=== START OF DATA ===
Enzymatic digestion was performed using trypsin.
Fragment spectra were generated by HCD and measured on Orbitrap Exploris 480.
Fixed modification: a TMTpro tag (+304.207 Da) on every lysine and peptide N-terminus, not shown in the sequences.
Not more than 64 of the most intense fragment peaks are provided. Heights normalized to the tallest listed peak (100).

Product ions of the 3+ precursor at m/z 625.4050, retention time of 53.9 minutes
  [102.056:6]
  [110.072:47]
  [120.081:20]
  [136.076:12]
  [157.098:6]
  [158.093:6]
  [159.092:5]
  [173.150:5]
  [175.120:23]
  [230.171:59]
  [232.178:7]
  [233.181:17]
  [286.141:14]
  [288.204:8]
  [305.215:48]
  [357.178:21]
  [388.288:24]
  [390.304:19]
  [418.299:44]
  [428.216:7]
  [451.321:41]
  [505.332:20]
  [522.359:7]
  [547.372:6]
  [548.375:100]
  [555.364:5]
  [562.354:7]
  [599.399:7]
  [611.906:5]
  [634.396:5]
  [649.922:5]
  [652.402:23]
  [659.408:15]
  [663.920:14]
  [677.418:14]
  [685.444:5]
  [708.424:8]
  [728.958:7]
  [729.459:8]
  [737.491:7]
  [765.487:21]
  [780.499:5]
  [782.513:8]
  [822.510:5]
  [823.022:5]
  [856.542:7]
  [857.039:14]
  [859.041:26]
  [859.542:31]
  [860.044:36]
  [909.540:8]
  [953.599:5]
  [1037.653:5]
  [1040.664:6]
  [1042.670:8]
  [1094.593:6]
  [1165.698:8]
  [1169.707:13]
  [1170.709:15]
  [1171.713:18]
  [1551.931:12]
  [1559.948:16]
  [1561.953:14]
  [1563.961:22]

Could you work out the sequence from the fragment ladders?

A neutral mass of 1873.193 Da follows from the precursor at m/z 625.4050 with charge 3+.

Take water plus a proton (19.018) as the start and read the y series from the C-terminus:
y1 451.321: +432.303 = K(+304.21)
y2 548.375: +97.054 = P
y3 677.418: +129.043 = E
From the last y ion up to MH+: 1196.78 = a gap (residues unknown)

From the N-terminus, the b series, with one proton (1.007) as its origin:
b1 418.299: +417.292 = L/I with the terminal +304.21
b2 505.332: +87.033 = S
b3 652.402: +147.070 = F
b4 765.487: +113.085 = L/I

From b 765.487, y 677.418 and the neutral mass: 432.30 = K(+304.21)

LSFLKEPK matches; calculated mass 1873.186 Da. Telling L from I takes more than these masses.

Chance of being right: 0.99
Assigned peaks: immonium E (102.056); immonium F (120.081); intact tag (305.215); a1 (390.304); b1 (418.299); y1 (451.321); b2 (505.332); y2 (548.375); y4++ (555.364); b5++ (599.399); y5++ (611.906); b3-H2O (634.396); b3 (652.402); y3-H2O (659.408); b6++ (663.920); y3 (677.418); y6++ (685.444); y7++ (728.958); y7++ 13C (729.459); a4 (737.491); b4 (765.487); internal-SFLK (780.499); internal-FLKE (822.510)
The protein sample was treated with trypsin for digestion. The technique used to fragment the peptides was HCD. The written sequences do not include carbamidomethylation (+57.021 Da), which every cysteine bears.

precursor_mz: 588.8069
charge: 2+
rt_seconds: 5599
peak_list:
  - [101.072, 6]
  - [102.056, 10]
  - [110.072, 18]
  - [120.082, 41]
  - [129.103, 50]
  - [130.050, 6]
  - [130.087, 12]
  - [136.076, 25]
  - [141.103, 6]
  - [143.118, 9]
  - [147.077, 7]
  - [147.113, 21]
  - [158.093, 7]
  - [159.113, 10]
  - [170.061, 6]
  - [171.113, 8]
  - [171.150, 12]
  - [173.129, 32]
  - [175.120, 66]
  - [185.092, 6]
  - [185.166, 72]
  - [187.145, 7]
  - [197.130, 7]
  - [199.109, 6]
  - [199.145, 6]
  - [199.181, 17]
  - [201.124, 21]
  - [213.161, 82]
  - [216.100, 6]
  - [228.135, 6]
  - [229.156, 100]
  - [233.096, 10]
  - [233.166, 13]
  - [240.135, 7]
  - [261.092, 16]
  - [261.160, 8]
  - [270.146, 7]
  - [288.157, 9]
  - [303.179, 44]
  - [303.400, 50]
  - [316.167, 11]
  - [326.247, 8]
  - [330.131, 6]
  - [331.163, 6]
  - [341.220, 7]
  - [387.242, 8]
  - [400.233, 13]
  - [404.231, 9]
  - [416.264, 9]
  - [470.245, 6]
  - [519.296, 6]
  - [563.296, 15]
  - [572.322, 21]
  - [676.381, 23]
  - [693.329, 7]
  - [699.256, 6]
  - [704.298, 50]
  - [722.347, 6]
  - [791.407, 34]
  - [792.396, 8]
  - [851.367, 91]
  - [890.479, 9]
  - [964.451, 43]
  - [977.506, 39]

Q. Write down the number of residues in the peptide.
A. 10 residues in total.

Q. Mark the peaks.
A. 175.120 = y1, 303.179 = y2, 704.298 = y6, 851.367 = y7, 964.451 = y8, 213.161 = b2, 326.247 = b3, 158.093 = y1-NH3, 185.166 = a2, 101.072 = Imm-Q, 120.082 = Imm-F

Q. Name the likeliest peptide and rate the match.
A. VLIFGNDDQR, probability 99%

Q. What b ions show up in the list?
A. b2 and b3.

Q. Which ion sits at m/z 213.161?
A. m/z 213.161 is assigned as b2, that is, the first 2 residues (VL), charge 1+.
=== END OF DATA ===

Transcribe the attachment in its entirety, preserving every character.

Enzymatic digestion was performed using trypsin.
Fragment spectra were generated by HCD and measured on Orbitrap Exploris 480.
Fixed modification: a TMTpro tag (+304.207 Da) on every lysine and peptide N-terminus, not shown in the sequences.
Not more than 64 of the most intense fragment peaks are provided. Heights normalized to the tallest listed peak (100).

Product ions of the 3+ precursor at m/z 625.4050, retention time of 53.9 minutes
  [102.056:6]
  [110.072:47]
  [120.081:20]
  [136.076:12]
  [157.098:6]
  [158.093:6]
  [159.092:5]
  [173.150:5]
  [175.120:23]
  [230.171:59]
  [232.178:7]
  [233.181:17]
  [286.141:14]
  [288.204:8]
  [305.215:48]
  [357.178:21]
  [388.288:24]
  [390.304:19]
  [418.299:44]
  [428.216:7]
  [451.321:41]
  [505.332:20]
  [522.359:7]
  [547.372:6]
  [548.375:100]
  [555.364:5]
  [562.354:7]
  [599.399:7]
  [611.906:5]
  [634.396:5]
  [649.922:5]
  [652.402:23]
  [659.408:15]
  [663.920:14]
  [677.418:14]
  [685.444:5]
  [708.424:8]
  [728.958:7]
  [729.459:8]
  [737.491:7]
  [765.487:21]
  [780.499:5]
  [782.513:8]
  [822.510:5]
  [823.022:5]
  [856.542:7]
  [857.039:14]
  [859.041:26]
  [859.542:31]
  [860.044:36]
  [909.540:8]
  [953.599:5]
  [1037.653:5]
  [1040.664:6]
  [1042.670:8]
  [1094.593:6]
  [1165.698:8]
  [1169.707:13]
  [1170.709:15]
  [1171.713:18]
  [1551.931:12]
  [1559.948:16]
  [1561.953:14]
  [1563.961:22]

Could you work out the sequence from the fragment ladders?

A neutral mass of 1873.193 Da follows from the precursor at m/z 625.4050 with charge 3+.

Take water plus a proton (19.018) as the start and read the y series from the C-terminus:
y1 451.321: +432.303 = K(+304.21)
y2 548.375: +97.054 = P
y3 677.418: +129.043 = E
From the last y ion up to MH+: 1196.78 = a gap (residues unknown)

From the N-terminus, the b series, with one proton (1.007) as its origin:
b1 418.299: +417.292 = L/I with the terminal +304.21
b2 505.332: +87.033 = S
b3 652.402: +147.070 = F
b4 765.487: +113.085 = L/I

From b 765.487, y 677.418 and the neutral mass: 432.30 = K(+304.21)

LSFLKEPK matches; calculated mass 1873.186 Da. Telling L from I takes more than these masses.

Chance of being right: 0.99
Assigned peaks: immonium E (102.056); immonium F (120.081); intact tag (305.215); a1 (390.304); b1 (418.299); y1 (451.321); b2 (505.332); y2 (548.375); y4++ (555.364); b5++ (599.399); y5++ (611.906); b3-H2O (634.396); b3 (652.402); y3-H2O (659.408); b6++ (663.920); y3 (677.418); y6++ (685.444); y7++ (728.958); y7++ 13C (729.459); a4 (737.491); b4 (765.487); internal-SFLK (780.499); internal-FLKE (822.510)
The protein sample was treated with trypsin for digestion. The technique used to fragment the peptides was HCD. The written sequences do not include carbamidomethylation (+57.021 Da), which every cysteine bears.

precursor_mz: 588.8069
charge: 2+
rt_seconds: 5599
peak_list:
  - [101.072, 6]
  - [102.056, 10]
  - [110.072, 18]
  - [120.082, 41]
  - [129.103, 50]
  - [130.050, 6]
  - [130.087, 12]
  - [136.076, 25]
  - [141.103, 6]
  - [143.118, 9]
  - [147.077, 7]
  - [147.113, 21]
  - [158.093, 7]
  - [159.113, 10]
  - [170.061, 6]
  - [171.113, 8]
  - [171.150, 12]
  - [173.129, 32]
  - [175.120, 66]
  - [185.092, 6]
  - [185.166, 72]
  - [187.145, 7]
  - [197.130, 7]
  - [199.109, 6]
  - [199.145, 6]
  - [199.181, 17]
  - [201.124, 21]
  - [213.161, 82]
  - [216.100, 6]
  - [228.135, 6]
  - [229.156, 100]
  - [233.096, 10]
  - [233.166, 13]
  - [240.135, 7]
  - [261.092, 16]
  - [261.160, 8]
  - [270.146, 7]
  - [288.157, 9]
  - [303.179, 44]
  - [303.400, 50]
  - [316.167, 11]
  - [326.247, 8]
  - [330.131, 6]
  - [331.163, 6]
  - [341.220, 7]
  - [387.242, 8]
  - [400.233, 13]
  - [404.231, 9]
  - [416.264, 9]
  - [470.245, 6]
  - [519.296, 6]
  - [563.296, 15]
  - [572.322, 21]
  - [676.381, 23]
  - [693.329, 7]
  - [699.256, 6]
  - [704.298, 50]
  - [722.347, 6]
  - [791.407, 34]
  - [792.396, 8]
  - [851.367, 91]
  - [890.479, 9]
  - [964.451, 43]
  - [977.506, 39]

Q. Write down the number of residues in the peptide.
A. 10 residues in total.

Q. Mark the peaks.
A. 175.120 = y1, 303.179 = y2, 704.298 = y6, 851.367 = y7, 964.451 = y8, 213.161 = b2, 326.247 = b3, 158.093 = y1-NH3, 185.166 = a2, 101.072 = Imm-Q, 120.082 = Imm-F

Q. Name the likeliest peptide and rate the match.
A. VLIFGNDDQR, probability 99%

Q. What b ions show up in the list?
A. b2 and b3.

Q. Which ion sits at m/z 213.161?
A. m/z 213.161 is assigned as b2, that is, the first 2 residues (VL), charge 1+.